June 16-22, 2005
VOL 124 NO. 23
‘God bless this house’
By Luke Eggleston/ SUN staff writer
SUN photo(s) Paul Finch
L’Arche community celebrates opening of newest home
Peace before us, peace behind us, peace under our feet
Peace within us, peace over us, let all around us be peace.
With that verse, L’Arche Syracuse initiated the blessing of its dwelling on Galster Avenue in Syracuse and Father Gary Johnson, OFM Conv., dashed holy water on the new home’s living room.
In a fashion typical of L’Arche, the residents, or “core members” in the terminology of the organization, were as involved as the priests, ministers and lay people who participated in the blessing.
L’Arche is an international community that welcomes developmentally challenged people whose families cannot or will not take care of them and gives these people a home superior to that of an institution.
The Syracuse edition of the community is the only one of its kind in New York State and includes 16 core members in four homes. The new house will hold four core members. Sixteen more communities are networked throughout the region, which includes parts of the Upper Midwest as well as the Mid-Atlantic region and the Northeast. The community doesn’t stop there. It webs together 120 communities throughout the world in over 30 different countries.
According to the organization’s charter, L’Arche was born in 1964 “when Jean Vanier and Father Thomas Philippe, in response to a call from God, invited Raphael Simi and Philippe Seux, two men with intellectual disability, to come and share their lives in the spirit of the Gospel and the Beatitudes that Jesus preached.”
The goal of the organization is to offer developmentally challenged people dignity and a place where their gifts can flower.
“In our society, those gifts are not recognized,” said Syracuse L’Arche Director Frank Woolever, offering “the gift of joy” as an example.
Woolever assumed the position of interim L’Arche director in 2000, assuming that it would be a matter of months before a permanent director would be installed. Over four years later, he is still helping to guide the organization. Woolever and his wife Meme have been involved in L’Arche since the Syracuse community was founded 30 years ago.
“I’ve enjoyed the work. It’s a wonderful community. It’s just a great community and you can see from the people that are here, you can sense it. It’s faith community so we have a very strong spiritual nature to it. But it’s also a community of joy and it’s a real family,” Woolever said.
Ted Fox is one of L’Arche’s success stories. A core member of L’Arche for 27 years, Fox lives at the James Street residence. Soon, Fox and his housemates will move from L’Arche’s oldest dwelling into its newest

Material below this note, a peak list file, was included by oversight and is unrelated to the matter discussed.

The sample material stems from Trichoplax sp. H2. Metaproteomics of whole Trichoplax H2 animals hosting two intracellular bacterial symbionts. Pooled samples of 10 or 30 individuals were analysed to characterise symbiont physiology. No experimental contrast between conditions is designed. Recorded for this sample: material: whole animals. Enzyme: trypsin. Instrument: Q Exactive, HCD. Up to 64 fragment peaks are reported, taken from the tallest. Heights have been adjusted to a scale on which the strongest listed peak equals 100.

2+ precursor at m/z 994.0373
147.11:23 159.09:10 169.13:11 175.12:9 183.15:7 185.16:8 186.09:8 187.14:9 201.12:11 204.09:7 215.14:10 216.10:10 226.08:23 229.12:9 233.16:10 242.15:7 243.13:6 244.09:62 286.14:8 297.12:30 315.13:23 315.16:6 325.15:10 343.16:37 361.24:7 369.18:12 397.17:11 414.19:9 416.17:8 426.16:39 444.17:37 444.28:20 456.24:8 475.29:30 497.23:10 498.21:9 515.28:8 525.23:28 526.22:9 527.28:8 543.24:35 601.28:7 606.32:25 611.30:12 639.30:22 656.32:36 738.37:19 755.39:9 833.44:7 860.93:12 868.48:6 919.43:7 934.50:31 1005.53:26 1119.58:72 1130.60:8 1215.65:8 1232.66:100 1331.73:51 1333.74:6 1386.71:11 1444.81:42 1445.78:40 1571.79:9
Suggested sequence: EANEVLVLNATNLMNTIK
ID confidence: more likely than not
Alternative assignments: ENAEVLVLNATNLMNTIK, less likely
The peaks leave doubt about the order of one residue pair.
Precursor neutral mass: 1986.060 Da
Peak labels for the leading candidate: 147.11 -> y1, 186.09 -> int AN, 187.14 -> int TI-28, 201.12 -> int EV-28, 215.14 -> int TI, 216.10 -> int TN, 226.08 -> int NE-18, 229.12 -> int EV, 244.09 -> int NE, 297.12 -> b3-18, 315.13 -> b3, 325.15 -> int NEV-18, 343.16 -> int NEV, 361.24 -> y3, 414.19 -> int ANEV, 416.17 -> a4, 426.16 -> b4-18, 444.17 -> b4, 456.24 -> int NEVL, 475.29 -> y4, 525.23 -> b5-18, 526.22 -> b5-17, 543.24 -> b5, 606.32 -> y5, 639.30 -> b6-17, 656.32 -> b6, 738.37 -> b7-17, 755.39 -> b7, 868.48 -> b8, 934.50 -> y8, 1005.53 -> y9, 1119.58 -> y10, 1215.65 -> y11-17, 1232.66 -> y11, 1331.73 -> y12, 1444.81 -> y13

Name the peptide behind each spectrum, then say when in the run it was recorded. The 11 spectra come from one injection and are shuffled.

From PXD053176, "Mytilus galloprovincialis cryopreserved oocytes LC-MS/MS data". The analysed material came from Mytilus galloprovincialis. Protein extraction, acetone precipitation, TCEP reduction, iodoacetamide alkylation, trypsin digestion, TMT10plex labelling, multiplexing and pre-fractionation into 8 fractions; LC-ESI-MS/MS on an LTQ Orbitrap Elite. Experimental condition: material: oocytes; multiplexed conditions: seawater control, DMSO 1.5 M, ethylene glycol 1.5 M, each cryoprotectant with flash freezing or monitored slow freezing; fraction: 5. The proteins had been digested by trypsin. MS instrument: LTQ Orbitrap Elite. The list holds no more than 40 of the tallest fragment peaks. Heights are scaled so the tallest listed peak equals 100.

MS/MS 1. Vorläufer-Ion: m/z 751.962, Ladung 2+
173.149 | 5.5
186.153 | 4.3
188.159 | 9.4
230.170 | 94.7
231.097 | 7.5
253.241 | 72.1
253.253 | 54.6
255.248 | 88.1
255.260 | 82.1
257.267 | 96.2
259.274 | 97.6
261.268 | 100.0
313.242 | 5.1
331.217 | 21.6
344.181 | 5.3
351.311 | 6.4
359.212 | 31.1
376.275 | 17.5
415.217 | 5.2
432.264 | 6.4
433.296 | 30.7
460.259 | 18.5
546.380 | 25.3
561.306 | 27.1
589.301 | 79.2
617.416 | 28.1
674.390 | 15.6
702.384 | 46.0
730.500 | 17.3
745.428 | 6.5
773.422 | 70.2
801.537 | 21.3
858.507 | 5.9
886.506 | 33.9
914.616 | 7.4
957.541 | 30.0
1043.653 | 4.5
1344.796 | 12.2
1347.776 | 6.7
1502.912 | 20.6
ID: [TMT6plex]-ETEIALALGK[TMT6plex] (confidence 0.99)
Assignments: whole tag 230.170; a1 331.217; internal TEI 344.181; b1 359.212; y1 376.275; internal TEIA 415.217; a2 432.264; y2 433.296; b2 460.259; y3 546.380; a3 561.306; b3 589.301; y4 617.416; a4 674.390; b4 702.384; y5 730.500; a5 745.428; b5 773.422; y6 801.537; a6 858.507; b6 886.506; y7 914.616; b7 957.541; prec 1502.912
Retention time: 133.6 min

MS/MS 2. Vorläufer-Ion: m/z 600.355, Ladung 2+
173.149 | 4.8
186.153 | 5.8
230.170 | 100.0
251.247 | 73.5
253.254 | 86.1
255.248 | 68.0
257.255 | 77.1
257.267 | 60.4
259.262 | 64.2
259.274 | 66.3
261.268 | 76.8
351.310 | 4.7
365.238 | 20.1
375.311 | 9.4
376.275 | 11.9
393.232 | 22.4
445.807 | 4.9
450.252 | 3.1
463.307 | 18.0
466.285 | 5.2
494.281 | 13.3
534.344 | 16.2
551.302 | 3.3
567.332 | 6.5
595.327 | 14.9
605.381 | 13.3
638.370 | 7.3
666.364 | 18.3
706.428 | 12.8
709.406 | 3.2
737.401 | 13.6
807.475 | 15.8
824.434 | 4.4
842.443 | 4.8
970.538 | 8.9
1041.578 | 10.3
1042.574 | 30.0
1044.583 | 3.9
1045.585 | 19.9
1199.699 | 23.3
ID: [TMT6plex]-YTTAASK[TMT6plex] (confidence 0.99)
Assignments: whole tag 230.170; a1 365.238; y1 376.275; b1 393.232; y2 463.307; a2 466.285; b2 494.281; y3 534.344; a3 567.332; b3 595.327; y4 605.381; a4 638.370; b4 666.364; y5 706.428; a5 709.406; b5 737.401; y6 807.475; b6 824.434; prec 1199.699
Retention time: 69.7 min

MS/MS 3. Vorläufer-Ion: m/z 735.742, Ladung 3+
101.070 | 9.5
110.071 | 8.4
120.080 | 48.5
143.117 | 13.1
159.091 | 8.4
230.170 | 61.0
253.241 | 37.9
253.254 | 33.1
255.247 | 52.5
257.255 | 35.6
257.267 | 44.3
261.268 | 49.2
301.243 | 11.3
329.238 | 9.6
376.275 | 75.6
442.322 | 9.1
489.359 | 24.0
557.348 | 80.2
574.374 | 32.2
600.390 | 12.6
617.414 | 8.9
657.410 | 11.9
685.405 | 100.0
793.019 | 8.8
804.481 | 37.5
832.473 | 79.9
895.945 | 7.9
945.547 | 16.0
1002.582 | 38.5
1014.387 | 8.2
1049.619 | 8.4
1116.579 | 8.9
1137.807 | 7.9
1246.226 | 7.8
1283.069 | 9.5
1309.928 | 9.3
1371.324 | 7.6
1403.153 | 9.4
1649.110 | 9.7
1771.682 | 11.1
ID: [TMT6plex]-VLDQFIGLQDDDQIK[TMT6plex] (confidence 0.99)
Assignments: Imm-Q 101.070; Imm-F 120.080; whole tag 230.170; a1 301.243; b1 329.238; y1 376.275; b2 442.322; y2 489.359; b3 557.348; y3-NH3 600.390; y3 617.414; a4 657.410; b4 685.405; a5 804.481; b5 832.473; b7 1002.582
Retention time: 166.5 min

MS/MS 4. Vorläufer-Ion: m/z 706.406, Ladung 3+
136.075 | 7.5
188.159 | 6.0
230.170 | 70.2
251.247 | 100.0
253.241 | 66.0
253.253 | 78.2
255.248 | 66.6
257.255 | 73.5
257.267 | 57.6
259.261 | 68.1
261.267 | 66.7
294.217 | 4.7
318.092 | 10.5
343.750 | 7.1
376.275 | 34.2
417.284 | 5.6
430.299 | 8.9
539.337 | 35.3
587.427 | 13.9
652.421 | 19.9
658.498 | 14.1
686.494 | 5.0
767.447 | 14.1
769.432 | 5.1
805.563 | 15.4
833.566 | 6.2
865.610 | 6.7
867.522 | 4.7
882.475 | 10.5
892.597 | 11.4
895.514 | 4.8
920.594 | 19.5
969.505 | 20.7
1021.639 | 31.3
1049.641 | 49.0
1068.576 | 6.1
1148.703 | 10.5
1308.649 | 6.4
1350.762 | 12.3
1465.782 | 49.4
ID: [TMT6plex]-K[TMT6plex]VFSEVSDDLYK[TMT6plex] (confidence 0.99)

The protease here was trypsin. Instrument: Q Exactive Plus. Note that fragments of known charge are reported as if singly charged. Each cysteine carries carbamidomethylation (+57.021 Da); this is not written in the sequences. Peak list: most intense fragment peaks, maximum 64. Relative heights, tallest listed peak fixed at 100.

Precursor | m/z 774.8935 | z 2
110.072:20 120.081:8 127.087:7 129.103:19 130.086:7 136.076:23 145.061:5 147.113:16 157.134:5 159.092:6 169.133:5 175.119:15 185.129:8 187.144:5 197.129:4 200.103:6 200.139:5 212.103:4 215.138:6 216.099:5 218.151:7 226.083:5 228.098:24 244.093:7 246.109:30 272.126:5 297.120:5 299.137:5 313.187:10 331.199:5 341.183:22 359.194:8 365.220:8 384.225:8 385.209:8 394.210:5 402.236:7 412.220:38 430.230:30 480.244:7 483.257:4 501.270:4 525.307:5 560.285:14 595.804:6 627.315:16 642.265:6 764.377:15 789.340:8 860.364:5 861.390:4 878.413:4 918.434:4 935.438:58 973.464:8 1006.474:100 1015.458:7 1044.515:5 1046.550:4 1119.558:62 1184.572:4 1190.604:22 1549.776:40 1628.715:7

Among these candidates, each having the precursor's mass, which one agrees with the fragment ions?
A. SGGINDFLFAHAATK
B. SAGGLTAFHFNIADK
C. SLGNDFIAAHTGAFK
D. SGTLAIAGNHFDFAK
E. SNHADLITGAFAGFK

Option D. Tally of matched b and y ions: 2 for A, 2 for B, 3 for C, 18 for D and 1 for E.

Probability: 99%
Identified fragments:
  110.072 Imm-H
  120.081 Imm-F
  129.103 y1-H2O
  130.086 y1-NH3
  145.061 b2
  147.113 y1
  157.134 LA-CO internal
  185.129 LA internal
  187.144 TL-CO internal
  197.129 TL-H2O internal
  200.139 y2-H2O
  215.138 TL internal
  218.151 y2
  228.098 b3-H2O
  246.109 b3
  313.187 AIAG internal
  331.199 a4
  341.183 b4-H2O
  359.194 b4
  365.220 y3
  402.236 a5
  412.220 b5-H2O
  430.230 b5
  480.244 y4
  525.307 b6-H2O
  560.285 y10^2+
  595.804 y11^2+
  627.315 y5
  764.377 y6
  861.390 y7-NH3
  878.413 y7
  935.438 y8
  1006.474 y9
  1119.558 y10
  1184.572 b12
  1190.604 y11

Fox works four hours a day, five days a week at a local grocery store and participates in Mass at St. Lucy’s.
Most recently, Fox traveled to an international meeting of L’Arche communities in Assisi, Italy. Accompanied by L’Arche assistant Deb Wolke, Fox represented not only the Syracuse community, but also all 16 communities in the region.
While in Europe, Fox spent time not only in Italy, but also France. While he was there he went on long walks and made new friends. It was his third such trip to Europe and Wolke’s first.
Wolke explained that the theme of the biannual meeting was to reassert L’Arche’s direction in light of Vanier’s retirement two years ago.
“A big focus for this meeting was how to do what they call ‘refounding.’ The founder is no longer there at the forefront. How can we keep the same message that he had?” she said. “Without his paradigm and face in front of us, how can we all be united and keep the same strong ideals going….The majority of organizations flounder at this point and we want to make sure we’re strong enough.”
Each L’Arche representative had a voice and a vote in the new mission statement, but Wolke noted that perhaps more important than the conference itself were the stories the core members returned with.
Fox laughed out loud as Wolke recalled “blowing up his razor.” Forgetting that European voltage is considerably stronger than North American, Wolke had rendered Fox’s razor useless when she plugged it into the wall without an adapter.
Thursday, Fox was back at what will become his new home, participating in its blessing.
While all those gathered at the house sang “Grace before us, grace behind us, grace under our feet/Grace within us, grace over us, let all around us be grace,” Fox and Janet Brown stepped forward to light a candle. The blessing concluded with the Woolevers and Amy Grealish blessing the outside of the house and the neighborhood, while L’Arche community members Mary Beth DeMarco and Mike Baker lit a candle.